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Mitsubishi PLC Data Types and Label Types

Bryon Sol



A lot of questions come up about Mitsubishi PLC data types.  This is more common now with GX Works3 and the FX5 (iQ-F) and R series (iQ-R) PLCs.

First, it's important to understand the memory in Mitsubishi PLCs.  There are only 16-bit registers and single bits.  There are no other storage types for data.  There are no 8-bit storage areas, or 32-bit or 64-bit.  

So if we start with storage areas in the PLC that are addressable (we call these DEVICES) they are as follows:


There are some other devices not covered here such as R registers and F annunciator bits, but for the most part this covers the most commonly used devices and their addressing whether it's decimal, octal or hexadecimal.

As you can see there's nothing about data types here, this is purely memory devices (aka memory locations).  What we use them for and how we use them is a separate thing.  For instance I could store a 16-bit integer in data register D0, or I could store a 32-Bit floating point (real) value in D0.  However, if I point a 32-bit floating point value at D0 it will consume both D0 and D1 registers (two consecutive 16-bit registers) to contain that value. So as a Mitsubishi programmer it is up to us to ensure we don't reuse the same register for multiple things.

These DEVICES have been around for many generations of Mitsubishi PLCs.  And prior to GX Works2 everything was programmed at the Device level.  There was no concept of Labels.  We had comments to be able to know what we were using various DEVICES for, but you had to enter the DEVICE when programming.  However, with GX Works2 Mitsubishi released the ability to use Labels.  In GX Works2 this worked by setting aside a portion of the normal Device Memory to be used for label memory area when you didn't specifically link a label to a device.  Or you could specify which register you wanted to use.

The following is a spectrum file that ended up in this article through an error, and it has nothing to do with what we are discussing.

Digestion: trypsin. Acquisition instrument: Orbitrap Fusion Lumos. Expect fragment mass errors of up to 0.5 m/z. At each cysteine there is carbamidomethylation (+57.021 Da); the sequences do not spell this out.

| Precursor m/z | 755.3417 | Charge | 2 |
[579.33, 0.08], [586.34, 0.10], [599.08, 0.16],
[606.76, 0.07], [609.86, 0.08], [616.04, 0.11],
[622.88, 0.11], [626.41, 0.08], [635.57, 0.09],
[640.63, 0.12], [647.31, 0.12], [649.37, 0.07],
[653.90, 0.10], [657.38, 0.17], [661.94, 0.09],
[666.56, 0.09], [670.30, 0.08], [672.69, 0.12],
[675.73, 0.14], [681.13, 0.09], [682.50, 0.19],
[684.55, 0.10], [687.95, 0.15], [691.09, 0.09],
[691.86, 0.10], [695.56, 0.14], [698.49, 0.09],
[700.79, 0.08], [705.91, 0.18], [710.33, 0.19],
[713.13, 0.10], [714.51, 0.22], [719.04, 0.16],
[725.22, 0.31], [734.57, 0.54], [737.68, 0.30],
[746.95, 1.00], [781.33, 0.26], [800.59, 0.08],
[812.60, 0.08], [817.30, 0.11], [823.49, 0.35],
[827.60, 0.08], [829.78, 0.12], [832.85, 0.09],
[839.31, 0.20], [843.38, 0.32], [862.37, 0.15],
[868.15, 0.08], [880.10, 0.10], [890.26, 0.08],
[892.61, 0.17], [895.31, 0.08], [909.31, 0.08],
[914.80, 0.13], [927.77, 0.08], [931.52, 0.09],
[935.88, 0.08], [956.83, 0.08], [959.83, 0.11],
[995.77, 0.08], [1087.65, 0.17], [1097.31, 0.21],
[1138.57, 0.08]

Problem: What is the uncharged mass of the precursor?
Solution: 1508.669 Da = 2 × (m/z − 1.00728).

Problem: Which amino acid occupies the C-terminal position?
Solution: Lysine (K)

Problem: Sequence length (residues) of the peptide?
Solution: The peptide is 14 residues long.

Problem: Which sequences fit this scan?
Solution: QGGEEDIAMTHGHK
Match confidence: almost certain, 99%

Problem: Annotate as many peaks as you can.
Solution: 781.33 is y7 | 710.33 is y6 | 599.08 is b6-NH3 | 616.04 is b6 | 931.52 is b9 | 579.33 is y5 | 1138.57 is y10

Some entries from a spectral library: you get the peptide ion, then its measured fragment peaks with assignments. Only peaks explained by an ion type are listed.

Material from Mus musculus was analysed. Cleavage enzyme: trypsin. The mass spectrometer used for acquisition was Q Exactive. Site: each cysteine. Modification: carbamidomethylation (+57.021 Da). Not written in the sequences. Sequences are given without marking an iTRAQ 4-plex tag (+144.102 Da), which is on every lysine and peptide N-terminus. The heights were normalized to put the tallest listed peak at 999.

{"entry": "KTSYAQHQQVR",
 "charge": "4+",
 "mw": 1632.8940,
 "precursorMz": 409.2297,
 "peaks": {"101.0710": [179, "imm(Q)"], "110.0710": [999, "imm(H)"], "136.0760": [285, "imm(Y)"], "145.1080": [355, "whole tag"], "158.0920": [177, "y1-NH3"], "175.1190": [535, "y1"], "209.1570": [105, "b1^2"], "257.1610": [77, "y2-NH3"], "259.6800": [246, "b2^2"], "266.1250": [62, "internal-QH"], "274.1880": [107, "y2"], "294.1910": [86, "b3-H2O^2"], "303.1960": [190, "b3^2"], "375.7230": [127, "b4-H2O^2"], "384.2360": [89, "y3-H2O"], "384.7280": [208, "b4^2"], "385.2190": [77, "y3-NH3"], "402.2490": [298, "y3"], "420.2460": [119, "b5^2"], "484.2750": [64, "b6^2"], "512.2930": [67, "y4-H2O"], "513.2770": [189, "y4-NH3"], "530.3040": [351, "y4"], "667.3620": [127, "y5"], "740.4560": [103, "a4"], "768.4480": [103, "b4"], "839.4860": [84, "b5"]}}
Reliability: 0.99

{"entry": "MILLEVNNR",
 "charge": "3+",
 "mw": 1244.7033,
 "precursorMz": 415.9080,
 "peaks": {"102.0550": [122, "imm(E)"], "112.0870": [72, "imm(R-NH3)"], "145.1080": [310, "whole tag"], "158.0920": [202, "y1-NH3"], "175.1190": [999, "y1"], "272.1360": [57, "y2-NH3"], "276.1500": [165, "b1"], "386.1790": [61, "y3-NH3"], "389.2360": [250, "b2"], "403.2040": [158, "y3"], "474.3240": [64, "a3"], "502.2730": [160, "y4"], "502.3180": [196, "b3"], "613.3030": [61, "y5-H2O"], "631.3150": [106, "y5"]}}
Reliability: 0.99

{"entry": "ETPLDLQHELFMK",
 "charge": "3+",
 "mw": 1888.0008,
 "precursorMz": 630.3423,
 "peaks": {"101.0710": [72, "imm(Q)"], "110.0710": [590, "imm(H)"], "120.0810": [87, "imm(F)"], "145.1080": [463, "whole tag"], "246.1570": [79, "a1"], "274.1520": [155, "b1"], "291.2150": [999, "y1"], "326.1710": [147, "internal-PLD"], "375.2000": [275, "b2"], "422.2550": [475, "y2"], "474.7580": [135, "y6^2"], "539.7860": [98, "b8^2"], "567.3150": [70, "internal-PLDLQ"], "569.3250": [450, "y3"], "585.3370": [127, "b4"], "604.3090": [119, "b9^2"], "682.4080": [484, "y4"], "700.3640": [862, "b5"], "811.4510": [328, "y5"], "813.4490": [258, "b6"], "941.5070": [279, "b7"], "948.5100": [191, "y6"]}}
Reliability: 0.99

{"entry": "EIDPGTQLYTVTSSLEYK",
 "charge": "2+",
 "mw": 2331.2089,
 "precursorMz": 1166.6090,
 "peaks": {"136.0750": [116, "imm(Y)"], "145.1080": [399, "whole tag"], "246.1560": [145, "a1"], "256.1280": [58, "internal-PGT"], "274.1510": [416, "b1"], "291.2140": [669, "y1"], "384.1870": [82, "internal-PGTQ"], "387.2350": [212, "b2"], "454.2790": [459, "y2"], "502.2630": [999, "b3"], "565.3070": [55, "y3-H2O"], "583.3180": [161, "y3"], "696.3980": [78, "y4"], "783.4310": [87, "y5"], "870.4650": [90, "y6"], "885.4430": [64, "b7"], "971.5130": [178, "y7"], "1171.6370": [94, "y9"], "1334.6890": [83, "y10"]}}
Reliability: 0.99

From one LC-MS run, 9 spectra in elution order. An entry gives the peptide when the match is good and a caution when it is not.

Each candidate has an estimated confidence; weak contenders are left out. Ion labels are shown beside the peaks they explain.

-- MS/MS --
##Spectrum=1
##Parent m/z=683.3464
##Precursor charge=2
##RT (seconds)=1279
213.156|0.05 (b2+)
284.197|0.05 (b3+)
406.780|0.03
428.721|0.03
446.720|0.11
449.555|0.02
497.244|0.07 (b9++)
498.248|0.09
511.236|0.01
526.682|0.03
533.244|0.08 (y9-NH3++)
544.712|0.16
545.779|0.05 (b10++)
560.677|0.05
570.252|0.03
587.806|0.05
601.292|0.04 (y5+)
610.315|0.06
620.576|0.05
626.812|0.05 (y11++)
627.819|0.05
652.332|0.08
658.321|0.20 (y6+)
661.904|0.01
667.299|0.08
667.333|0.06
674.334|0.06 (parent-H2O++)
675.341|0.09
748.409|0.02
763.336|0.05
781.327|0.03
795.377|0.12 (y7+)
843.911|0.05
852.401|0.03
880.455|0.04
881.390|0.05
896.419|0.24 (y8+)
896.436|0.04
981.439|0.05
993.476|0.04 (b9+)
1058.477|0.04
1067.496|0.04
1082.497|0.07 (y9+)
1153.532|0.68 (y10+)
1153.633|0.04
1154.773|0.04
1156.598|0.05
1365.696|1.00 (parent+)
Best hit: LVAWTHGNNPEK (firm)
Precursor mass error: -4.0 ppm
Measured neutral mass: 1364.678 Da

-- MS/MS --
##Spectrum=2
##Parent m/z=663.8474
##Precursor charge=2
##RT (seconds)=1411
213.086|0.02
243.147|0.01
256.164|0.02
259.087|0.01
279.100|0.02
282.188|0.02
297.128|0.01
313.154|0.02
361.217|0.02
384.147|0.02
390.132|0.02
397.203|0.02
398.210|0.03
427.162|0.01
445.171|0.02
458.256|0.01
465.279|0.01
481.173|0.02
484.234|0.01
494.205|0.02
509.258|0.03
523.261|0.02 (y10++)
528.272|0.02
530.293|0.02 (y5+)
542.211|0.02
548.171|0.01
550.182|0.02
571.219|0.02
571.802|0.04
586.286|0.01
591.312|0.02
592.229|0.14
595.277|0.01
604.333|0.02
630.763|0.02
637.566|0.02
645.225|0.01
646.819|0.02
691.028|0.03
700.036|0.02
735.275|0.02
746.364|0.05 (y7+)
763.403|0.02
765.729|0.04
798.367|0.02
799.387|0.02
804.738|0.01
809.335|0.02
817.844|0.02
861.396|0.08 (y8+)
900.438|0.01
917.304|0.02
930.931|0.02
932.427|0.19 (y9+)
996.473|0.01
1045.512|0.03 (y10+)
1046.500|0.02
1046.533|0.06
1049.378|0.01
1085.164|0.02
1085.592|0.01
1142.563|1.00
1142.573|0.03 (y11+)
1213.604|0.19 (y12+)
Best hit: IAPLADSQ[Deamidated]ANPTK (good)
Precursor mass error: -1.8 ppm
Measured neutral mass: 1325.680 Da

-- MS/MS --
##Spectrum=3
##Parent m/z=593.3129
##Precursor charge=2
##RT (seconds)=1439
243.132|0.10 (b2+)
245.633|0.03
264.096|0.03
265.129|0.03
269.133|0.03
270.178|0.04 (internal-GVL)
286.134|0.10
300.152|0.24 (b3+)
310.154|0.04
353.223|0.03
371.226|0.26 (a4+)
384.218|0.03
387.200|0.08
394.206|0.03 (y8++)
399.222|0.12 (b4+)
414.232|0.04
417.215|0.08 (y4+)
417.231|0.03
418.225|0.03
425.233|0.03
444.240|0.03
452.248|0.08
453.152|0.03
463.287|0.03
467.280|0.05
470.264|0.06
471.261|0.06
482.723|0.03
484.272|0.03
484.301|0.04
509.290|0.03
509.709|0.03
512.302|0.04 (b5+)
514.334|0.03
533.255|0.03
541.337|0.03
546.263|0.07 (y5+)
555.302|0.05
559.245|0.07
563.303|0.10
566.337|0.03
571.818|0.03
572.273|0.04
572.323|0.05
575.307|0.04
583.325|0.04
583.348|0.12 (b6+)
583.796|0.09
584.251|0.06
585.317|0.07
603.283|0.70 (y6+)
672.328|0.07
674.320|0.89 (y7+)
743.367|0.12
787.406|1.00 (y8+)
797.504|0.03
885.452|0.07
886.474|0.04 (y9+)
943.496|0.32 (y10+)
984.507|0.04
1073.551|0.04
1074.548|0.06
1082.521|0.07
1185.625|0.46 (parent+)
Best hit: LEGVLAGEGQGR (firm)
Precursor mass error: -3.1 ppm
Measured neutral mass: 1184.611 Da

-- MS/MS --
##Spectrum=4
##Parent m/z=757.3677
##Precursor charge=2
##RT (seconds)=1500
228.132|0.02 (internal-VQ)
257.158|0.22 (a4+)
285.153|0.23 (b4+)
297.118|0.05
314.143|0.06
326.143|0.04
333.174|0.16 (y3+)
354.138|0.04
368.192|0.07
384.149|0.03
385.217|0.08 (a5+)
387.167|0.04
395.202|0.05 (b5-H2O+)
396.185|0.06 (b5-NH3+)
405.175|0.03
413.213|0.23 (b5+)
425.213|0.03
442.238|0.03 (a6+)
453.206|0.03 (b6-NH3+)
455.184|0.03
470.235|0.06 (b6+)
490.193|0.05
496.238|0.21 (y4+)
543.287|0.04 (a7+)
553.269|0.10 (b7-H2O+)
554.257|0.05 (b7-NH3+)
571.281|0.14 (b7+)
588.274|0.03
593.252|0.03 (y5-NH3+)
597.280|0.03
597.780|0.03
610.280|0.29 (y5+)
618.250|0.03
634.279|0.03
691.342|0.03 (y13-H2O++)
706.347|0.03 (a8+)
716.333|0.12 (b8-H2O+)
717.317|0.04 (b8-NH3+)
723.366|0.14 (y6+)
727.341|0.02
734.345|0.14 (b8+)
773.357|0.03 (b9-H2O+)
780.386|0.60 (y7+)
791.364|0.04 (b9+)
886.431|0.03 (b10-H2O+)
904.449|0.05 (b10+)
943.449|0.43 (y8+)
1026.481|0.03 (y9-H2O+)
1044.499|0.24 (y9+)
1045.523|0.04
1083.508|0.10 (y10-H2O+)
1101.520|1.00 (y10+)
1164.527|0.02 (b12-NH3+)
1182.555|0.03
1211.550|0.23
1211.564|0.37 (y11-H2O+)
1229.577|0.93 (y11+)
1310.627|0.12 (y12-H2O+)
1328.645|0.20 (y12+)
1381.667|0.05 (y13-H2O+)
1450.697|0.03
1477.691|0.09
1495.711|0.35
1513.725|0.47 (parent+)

In the example below we have two labels one with a Device assigned to it and one without.  When the program compiles it will choose a data register to use.


What register an unassigned label uses can move around.  But it will like in a range defined by the following table (which is user manageable):


When GX Works3 came along and the new iQ-F and iQ-R hardware, a new memory area specifically for Labels was added to the processors so that we weren't using standard device memory for unassigned labels.  So the above table does not exist in GX Works3.

But what about Data Types?


In GX Works2 and earlier software, because we were doing things mostly at the device level the classic Mitsubishi data-type specific functions were used by most programmers.  For instance, on the iQ (Q series) PLCs we would have the following math functions:

+ for 16-bit addition
D+ for 32-bit addition
E+ for 32-bit Floating Point addition

In the example below we still use devices for the input and output arguments.  


But when we switch to Labels we now need to make sure our Data Type of our labels matches the expected data type of the function:


For this to work the labels would have to have the following data types:


 But it was really in Function Block Diagram programming (aka Structured Ladder) where the data type checks started to come into play and wouldn't let you get away with the wrong data type.


This error occurs because we accidentally set the data type as Word instead of Float.



So what data types do we have, and what values can we use with them, and what functions match those types?

Below is a screenshot of the data types you can pick from as standard (simple) data types on an FX5 (iQ-F) PLC


These can contain data as follows:


But now in FBD programming we need to use the correct function types to work with these Data Types.  

For instance INC increments a Word, but INC_U increments and Unsigned Word.

But it gets a little confusing sometimes when converting data types as there are an incredible number of data type conversion instructions:


Some of these are easy to understand as when you start to enter them they are very specific:


For instance DINT2FLT converts 32-bit SIGNED (aka Double Word [Signed]) to float.

However you have to get your data types correct when using the IEEE 61131 compliant function blocks.  And this is where things can get tricky.

For instance the WORD_TO_DINT function requires a WORD (aka Word Unsigned) input and converts this to a DINT ( Dword Signed) output. So WORD and DWORD are for UN-signed values and INT and DINT are for SIGNED values.  But you can't mix and match registers in with these functions because D100 has no data type.


So how do you know if a function is a classic Mitsubishi instruction or a new IEEE version?  Well you can tell by looking at where it exists in the Element selection window:


Functions up top under BASIC Instructions are classic Mitubishi instructions that have been around prior to pure label based programming and work at either register level OR Label level.

Instructions further down under "Standard Function/Function Block" area in Element Selection are IEEE compliant versions and require the proper data type or they simply won't compile.


If you need any assistance with this, reach out to your local Mitsubishi Distributor and they will be glad to assist.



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